Chorioallantois, tissue cultures (lyophilized)
Live vaccinia Intradermal: multiple pressure, multiple puncture
Yellow Fever Tissue cultures and eggs (17D strain) Live attenuated Subcutaneous or intradermal
Hepatitis type A Tissue culture Killed Subcutaneous
Influenza Highly purified or subunit forms of chick embryo allantoic fluid (formalinized or UV-irradiated) Killed Subcutaneous or intradermal
Rabies Duck embryo or human diploid cells Killed Subcutaneous
Adenovirus Human diploid cell cultures Live attenuated Oral, by enteric-coated capsule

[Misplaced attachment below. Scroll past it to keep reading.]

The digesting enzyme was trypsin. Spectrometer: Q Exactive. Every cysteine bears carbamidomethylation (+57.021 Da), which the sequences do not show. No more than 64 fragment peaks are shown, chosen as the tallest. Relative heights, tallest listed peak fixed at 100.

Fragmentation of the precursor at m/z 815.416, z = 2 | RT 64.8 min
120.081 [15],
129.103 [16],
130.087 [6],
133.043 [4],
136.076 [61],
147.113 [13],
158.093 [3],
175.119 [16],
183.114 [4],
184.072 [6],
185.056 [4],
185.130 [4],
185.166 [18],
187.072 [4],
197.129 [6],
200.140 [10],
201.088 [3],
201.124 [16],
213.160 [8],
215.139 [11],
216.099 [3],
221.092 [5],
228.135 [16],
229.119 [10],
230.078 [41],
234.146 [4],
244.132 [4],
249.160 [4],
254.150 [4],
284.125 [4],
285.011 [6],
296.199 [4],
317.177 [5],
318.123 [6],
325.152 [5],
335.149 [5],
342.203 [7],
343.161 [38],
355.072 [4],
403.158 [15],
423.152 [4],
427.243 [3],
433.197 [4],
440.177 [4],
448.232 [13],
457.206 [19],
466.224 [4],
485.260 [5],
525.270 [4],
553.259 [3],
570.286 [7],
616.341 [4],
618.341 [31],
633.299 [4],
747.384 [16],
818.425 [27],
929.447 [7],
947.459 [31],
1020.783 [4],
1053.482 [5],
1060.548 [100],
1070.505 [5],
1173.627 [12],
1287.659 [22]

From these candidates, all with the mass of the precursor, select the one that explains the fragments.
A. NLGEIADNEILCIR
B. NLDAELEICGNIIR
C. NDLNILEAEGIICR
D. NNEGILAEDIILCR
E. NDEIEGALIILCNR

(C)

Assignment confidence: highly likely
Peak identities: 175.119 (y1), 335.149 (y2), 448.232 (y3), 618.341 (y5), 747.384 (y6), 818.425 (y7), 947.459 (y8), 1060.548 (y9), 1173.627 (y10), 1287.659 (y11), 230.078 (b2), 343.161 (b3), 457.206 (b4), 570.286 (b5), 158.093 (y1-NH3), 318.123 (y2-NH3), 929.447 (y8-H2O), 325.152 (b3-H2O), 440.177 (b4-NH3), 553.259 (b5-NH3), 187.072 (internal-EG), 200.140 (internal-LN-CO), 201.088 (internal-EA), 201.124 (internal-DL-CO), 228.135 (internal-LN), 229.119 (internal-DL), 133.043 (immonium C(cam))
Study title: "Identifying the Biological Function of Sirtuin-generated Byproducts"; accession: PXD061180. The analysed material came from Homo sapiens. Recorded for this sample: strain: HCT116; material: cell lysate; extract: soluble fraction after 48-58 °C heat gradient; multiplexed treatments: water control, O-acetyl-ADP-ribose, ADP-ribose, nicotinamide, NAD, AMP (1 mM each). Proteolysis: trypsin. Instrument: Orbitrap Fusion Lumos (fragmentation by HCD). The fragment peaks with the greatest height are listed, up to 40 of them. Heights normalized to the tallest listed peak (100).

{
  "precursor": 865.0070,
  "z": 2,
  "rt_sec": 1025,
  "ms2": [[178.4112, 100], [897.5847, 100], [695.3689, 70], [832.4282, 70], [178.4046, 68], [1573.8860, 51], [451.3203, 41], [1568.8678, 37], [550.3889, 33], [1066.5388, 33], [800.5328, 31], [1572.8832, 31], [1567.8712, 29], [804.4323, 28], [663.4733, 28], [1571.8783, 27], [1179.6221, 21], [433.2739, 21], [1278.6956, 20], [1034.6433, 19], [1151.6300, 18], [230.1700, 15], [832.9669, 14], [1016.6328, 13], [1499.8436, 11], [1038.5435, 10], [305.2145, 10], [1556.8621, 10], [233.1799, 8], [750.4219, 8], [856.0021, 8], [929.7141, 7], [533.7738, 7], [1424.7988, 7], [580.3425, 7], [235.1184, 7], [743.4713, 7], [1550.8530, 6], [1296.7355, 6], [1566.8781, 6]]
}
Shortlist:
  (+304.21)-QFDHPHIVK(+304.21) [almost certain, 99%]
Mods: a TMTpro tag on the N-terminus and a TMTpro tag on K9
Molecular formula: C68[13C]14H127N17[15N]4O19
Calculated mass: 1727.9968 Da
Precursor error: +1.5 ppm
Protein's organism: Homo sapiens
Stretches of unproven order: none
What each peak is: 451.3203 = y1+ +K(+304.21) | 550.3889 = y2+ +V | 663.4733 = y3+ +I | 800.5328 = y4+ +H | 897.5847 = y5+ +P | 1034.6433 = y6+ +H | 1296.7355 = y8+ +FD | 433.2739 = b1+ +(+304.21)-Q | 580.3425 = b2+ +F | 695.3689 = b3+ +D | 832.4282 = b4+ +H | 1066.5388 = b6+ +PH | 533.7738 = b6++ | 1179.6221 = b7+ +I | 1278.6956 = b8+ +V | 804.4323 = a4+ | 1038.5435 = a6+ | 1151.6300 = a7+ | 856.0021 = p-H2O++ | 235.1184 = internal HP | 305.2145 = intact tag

Japanese B encephalitis Mouse brain (formalinized), tissue culture Killed Subcutaneous
Venezuelan equine encephalomyelitis Guinea pig heart cell culture Live attenuated Subcutaneous
Eastern equine encephalomyelitis Chick embryo cell culture Killed Subcutaneous
Western equine encephalomyelitis Chick embryo cell culture Killed Subcutaneous
Russian spring-summer encephalitis Mouse brain (formalinized Killed Subcutaneous

Inactivated virus vaccines - Inactivated vaccines generally stimulate the development of circulating antibody against the capsid or envelope proteins of the virus, conferring some degree of resistance. However, there are disadvantages to this type of vaccine: